- Human Services, Inc. is organization based in Denver, Colorado. The agency strives to assist young families in achieving a level of self-sufficiency. The Florence Crittenton School, one of the organization’s main programs, seeks to educate young mothers and teens. They also provide a range of services including housing, financial assistance and training for fathers (http://www.humanservicesinc.org).
Related Web Sites
The City of Fargo Web site, at http://www.fargo-history.com, offers a section on the city’s hospitals, highlighting the Florence Crittenton Home in Fargo, North Dakota. Under the hospital section, the site also provides an account of how Charles Crittenton and Dr. Kate Waller Barrett founded a rescue home in the city of Fargo in 1893, along with a summary of the lives of Crittenton and Barrett.
The Florence Crittenton Agency, Inc. Web site, at http://korrnet.org/fca/, offers a brief biography of Dr. Kate Waller Barrett and Charles Crittenton. The outreach programs and residential services of the agency are described, providing an overview how the Florence Crittenton Mission has evolved in the state of Tennessee.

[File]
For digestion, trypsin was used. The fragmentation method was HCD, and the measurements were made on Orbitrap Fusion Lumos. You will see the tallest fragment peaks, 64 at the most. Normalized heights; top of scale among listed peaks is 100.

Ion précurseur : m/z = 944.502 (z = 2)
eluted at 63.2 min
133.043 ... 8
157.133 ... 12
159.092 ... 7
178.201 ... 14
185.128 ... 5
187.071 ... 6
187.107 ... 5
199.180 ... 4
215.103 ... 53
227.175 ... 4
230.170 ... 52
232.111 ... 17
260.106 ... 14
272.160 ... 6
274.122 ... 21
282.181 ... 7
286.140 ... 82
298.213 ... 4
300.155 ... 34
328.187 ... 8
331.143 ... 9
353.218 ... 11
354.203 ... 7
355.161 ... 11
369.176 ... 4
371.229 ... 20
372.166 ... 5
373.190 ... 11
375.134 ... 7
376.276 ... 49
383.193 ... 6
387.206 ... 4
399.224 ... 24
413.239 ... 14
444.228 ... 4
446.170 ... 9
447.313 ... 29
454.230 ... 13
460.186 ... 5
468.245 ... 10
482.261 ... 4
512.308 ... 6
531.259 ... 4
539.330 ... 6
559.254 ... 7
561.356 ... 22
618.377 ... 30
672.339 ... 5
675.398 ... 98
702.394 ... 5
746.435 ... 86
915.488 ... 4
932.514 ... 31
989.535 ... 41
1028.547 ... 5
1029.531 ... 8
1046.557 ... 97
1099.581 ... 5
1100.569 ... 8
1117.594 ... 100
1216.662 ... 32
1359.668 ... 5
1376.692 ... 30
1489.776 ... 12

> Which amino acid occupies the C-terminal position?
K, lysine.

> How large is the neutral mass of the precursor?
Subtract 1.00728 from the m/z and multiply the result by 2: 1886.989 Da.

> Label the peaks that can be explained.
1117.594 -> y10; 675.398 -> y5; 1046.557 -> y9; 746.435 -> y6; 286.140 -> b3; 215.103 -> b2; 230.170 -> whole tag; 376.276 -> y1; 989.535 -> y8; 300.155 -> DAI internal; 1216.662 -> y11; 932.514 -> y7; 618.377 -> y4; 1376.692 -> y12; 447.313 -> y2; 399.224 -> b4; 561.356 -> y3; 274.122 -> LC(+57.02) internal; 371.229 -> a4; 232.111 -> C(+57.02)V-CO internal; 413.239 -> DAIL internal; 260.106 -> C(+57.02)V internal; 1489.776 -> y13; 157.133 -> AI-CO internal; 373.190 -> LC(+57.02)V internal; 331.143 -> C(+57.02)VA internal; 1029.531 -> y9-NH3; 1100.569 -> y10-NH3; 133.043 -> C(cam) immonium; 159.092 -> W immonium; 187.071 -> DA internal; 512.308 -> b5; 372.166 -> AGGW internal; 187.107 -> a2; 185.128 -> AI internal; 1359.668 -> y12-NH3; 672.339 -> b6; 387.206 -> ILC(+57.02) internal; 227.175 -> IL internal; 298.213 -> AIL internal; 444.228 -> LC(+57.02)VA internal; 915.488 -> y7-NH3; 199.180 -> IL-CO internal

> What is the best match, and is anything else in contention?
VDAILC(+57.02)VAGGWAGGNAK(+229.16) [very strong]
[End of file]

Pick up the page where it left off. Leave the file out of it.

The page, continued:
The Kate Waller Barret Branch Web site, at http://www.alexandria.lib.va.us/branches/barrett.html, provides information about the public library built in Alexandria, Virginia to honor the work if Dr. Kate Waller Barrett. The site contains a link to a biography about Barrett as well as documents pertaining to her life.
Bibliography and Internet Sources
Aiken, Katherine. Harnessing the Power of Motherhood. Knoxville: The University of Tennessee Press, 1998. ISBM: 1-57233-017-1
American Memory. American Women- Kate Waller Barrett Papers. Accessed 9 September 2004. http://memory.loc.gov/ammem/awhhtml/awmss5/d06.html.
Baumler, Ellen. “Florence Crittenton Home: Girl's best friend for over 100 years.” Independent Record [updated 08 August 2003; cited 2 October 2004]. Available from http://www.helenair.com/articles/2003/08/03/helena/c01080303_01.txt.
Crittenton Services, Inc. History. Accessed 9 September 2004. http://www.florencecrittenton.net.
Fargo, North Carolina. Florence Crittenton Home. Accessed 9 September 2004. http://www.fargo-history.com/hospitals/crittenton.htm.
Florence Crittenton Agency, Inc. How it began. Accessed 29 September 2004. http://korrnet.org/fca/history.html.
Merriam-Webster’s Collegiate Dictionary 10th Edition. Springfield: Merriam-Webster, Incorporated, 1993. ISBN: 0-087779-708-0.
This paper was developed by a student taking a Philanthropic Studies course taught at Grand Valley State University. It is offered by Learning To Give and Grand Valley State University.